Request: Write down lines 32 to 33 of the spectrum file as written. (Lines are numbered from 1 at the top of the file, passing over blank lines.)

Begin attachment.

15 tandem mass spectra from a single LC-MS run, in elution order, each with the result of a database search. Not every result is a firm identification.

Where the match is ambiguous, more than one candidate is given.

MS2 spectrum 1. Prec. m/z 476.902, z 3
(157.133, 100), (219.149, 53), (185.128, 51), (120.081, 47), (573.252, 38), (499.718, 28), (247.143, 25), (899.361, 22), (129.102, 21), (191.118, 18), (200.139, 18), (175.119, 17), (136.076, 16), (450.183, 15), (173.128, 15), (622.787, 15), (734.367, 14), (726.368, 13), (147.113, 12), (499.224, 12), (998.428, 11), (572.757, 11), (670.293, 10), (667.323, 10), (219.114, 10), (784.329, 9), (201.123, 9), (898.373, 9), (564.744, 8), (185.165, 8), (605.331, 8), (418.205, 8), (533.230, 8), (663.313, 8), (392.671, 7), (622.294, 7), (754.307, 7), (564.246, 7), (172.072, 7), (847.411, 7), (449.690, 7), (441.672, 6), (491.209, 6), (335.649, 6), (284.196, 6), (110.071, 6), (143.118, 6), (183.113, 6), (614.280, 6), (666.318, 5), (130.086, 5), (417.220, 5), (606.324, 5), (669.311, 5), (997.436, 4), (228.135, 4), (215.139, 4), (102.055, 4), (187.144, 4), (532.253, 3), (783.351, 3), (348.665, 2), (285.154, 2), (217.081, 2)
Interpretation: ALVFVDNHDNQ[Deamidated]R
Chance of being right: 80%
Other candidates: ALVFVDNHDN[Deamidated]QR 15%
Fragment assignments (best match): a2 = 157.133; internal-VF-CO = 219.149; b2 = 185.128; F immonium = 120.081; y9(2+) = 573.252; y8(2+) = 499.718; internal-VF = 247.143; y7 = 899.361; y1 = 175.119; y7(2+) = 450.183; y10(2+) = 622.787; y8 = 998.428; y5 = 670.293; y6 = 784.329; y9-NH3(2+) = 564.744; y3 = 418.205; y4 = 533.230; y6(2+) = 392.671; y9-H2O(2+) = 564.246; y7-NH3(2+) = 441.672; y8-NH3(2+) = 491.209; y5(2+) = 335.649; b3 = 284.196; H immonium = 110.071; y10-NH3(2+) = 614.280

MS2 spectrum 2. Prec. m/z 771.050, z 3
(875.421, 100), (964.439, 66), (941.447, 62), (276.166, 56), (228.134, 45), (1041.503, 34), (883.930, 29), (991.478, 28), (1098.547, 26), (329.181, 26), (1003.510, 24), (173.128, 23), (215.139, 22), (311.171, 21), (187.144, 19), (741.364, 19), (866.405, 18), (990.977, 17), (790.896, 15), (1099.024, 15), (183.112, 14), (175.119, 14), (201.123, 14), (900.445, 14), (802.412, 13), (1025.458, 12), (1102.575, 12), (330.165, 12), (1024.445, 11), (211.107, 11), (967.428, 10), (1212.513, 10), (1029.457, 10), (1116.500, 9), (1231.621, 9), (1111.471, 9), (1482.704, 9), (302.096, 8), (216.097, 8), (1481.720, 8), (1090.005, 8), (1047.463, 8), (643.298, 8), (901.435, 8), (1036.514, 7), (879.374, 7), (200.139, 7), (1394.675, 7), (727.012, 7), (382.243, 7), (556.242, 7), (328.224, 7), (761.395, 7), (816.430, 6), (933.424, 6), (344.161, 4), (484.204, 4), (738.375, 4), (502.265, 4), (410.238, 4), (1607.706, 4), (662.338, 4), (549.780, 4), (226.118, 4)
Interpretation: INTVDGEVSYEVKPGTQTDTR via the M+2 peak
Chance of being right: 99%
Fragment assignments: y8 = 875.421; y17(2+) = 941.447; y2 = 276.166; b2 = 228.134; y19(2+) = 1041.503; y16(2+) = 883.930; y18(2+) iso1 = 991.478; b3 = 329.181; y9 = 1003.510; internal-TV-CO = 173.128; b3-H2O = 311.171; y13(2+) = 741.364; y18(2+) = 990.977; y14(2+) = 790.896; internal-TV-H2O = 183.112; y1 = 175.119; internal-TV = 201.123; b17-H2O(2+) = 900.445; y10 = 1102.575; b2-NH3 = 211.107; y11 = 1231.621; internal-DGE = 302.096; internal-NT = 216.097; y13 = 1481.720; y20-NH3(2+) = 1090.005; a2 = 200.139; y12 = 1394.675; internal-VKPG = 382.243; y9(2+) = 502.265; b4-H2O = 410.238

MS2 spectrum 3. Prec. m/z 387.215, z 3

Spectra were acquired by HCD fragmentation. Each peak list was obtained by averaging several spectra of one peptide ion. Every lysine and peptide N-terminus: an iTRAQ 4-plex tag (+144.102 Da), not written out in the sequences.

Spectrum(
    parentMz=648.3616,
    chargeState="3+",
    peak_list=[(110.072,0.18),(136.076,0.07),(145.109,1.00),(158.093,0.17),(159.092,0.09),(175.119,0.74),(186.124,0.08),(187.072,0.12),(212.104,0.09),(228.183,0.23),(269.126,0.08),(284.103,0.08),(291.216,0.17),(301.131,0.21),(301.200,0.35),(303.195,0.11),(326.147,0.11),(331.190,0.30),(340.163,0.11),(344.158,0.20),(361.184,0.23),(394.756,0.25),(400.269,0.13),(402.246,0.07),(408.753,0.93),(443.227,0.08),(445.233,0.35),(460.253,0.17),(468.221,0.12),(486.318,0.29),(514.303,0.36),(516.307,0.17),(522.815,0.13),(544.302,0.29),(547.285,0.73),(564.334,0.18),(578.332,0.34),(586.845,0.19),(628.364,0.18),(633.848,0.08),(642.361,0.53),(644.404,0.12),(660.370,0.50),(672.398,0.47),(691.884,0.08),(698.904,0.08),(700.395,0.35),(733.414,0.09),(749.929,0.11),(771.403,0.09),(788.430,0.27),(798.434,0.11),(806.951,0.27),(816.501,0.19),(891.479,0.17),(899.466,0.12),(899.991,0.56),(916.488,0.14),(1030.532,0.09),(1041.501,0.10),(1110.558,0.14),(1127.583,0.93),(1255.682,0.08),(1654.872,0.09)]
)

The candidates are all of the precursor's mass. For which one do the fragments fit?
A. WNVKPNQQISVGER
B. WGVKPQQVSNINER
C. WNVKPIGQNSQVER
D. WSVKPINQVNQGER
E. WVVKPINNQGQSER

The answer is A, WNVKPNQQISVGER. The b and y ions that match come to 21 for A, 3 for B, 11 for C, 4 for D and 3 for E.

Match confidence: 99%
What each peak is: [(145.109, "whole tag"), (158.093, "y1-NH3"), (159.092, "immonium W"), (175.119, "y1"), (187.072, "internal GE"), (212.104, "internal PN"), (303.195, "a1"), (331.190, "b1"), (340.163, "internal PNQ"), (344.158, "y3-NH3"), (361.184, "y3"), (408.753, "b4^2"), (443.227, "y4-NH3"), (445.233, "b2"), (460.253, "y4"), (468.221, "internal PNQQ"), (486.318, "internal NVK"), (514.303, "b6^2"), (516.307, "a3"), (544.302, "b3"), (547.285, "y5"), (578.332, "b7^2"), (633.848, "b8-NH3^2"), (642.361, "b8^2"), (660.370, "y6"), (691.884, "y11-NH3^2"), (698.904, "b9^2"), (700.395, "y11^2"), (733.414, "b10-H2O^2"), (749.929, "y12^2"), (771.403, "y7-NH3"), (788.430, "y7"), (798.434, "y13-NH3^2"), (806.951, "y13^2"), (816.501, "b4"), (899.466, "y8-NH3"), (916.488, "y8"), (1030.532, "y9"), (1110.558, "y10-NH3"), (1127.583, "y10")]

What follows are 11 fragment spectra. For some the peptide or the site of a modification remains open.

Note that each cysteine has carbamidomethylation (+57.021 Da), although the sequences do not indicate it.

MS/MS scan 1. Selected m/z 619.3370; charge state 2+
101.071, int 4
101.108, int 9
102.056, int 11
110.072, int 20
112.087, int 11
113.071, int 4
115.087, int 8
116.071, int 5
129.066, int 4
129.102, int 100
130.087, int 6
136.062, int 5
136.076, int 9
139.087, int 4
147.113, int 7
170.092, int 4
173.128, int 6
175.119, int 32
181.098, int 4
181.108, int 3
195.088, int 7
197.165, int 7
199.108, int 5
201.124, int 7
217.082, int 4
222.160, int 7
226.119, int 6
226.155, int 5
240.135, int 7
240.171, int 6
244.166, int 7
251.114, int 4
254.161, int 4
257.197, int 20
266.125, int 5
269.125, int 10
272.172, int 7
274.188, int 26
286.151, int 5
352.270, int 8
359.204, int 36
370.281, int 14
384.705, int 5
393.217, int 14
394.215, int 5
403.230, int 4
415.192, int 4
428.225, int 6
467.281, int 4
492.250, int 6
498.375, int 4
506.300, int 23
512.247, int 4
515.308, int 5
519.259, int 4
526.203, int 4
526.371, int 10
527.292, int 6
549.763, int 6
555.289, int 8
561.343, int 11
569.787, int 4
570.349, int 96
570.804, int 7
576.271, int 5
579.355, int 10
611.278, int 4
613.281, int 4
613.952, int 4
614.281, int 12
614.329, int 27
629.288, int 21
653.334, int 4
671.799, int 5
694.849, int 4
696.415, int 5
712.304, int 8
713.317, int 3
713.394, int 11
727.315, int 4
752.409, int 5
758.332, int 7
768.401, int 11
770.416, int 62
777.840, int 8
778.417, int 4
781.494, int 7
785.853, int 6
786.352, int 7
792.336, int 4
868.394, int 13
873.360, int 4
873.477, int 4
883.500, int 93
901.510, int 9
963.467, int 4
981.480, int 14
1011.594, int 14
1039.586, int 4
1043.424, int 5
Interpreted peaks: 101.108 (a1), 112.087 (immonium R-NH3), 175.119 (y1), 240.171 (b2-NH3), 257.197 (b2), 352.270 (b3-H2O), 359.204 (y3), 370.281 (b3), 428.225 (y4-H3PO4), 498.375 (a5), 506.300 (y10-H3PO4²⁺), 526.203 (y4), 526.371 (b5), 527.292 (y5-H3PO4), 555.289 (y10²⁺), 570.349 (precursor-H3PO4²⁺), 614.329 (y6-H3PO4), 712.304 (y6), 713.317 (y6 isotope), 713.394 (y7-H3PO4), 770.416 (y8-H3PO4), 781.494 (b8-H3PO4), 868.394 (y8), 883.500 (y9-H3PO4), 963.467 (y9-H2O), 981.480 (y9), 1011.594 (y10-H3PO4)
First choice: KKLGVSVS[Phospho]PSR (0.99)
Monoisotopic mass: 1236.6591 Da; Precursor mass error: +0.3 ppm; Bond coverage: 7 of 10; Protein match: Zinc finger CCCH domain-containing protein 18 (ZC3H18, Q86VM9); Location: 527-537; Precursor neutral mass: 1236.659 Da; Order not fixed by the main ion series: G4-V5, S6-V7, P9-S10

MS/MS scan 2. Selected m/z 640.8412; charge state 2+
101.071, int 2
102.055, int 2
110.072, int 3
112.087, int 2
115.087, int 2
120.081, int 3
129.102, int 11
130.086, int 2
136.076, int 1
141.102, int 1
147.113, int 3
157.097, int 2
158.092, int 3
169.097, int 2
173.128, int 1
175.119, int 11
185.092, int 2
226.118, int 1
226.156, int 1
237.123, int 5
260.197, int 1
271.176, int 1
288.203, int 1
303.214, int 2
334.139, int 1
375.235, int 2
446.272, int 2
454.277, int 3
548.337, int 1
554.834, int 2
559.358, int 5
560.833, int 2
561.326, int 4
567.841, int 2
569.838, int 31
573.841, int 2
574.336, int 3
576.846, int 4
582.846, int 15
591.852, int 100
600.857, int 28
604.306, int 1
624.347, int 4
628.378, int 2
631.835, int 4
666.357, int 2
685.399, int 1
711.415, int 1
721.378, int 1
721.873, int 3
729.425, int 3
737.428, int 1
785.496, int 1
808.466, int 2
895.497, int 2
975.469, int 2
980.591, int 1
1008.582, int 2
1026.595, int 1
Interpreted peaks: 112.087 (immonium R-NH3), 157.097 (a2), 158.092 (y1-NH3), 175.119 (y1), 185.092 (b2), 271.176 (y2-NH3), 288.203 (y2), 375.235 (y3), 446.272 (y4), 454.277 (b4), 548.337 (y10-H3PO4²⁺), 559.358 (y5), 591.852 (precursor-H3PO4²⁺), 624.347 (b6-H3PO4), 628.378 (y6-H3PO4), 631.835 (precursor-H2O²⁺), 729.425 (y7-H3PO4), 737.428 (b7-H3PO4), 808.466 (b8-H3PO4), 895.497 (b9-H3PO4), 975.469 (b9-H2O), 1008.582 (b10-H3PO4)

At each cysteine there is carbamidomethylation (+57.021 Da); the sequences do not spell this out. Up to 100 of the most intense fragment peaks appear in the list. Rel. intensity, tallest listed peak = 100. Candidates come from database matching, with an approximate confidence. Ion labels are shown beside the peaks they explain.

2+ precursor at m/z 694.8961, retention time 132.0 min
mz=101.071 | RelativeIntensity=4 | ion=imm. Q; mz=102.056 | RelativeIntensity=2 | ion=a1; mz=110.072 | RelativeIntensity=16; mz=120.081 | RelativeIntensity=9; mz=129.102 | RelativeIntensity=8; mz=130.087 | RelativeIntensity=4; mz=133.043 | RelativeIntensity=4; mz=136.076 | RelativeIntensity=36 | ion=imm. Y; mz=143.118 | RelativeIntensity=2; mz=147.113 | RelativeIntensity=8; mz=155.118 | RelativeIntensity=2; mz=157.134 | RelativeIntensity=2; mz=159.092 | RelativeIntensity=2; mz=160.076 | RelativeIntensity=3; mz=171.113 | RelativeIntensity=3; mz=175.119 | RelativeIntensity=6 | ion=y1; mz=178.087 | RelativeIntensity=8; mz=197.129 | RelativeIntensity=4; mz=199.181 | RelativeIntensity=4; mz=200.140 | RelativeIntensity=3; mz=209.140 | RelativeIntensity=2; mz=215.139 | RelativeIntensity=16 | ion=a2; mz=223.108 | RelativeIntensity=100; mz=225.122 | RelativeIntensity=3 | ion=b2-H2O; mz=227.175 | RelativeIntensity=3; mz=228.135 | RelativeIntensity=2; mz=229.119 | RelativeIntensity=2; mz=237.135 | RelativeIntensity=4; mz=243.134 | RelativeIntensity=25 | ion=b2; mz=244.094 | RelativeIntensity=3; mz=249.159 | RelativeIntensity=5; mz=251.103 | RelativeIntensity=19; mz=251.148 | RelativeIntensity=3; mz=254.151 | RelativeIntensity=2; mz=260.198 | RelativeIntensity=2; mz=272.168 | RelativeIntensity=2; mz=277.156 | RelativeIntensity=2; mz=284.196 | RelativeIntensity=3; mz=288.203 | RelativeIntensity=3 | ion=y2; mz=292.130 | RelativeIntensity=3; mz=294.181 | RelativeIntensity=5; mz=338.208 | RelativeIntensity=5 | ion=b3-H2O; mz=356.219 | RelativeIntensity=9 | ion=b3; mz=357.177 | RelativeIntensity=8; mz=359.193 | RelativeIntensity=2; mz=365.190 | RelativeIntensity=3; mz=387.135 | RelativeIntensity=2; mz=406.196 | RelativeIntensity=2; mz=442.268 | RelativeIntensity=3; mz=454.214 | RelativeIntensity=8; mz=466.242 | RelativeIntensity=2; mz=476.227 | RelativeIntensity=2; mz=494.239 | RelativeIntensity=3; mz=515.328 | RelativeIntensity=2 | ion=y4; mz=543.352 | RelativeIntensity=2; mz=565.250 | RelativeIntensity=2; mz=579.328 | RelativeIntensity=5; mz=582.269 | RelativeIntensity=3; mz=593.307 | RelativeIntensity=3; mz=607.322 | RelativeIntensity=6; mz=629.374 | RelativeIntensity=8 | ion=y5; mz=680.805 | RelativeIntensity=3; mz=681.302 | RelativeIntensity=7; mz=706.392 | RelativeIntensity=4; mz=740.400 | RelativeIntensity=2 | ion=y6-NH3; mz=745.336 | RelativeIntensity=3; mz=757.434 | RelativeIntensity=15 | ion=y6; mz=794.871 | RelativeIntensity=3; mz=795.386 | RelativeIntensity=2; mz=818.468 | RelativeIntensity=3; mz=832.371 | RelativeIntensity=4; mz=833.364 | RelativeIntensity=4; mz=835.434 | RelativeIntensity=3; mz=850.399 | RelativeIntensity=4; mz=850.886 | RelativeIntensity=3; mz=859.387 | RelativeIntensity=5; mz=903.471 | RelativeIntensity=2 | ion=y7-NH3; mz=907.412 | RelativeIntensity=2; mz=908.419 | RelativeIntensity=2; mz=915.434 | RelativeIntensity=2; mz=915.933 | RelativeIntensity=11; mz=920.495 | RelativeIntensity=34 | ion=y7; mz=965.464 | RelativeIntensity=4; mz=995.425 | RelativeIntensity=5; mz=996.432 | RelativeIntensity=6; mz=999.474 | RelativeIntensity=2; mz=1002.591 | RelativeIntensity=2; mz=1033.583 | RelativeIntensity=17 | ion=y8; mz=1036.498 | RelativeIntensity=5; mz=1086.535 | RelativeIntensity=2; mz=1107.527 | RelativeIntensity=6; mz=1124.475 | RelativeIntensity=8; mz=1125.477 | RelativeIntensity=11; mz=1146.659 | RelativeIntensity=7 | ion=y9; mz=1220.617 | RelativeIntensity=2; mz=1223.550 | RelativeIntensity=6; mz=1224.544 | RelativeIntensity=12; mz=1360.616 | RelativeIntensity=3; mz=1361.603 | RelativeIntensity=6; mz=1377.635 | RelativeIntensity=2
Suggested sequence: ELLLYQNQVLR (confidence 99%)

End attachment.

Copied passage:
MS/MS scan 1. Selected m/z 619.3370; charge state 2+
101.071, int 4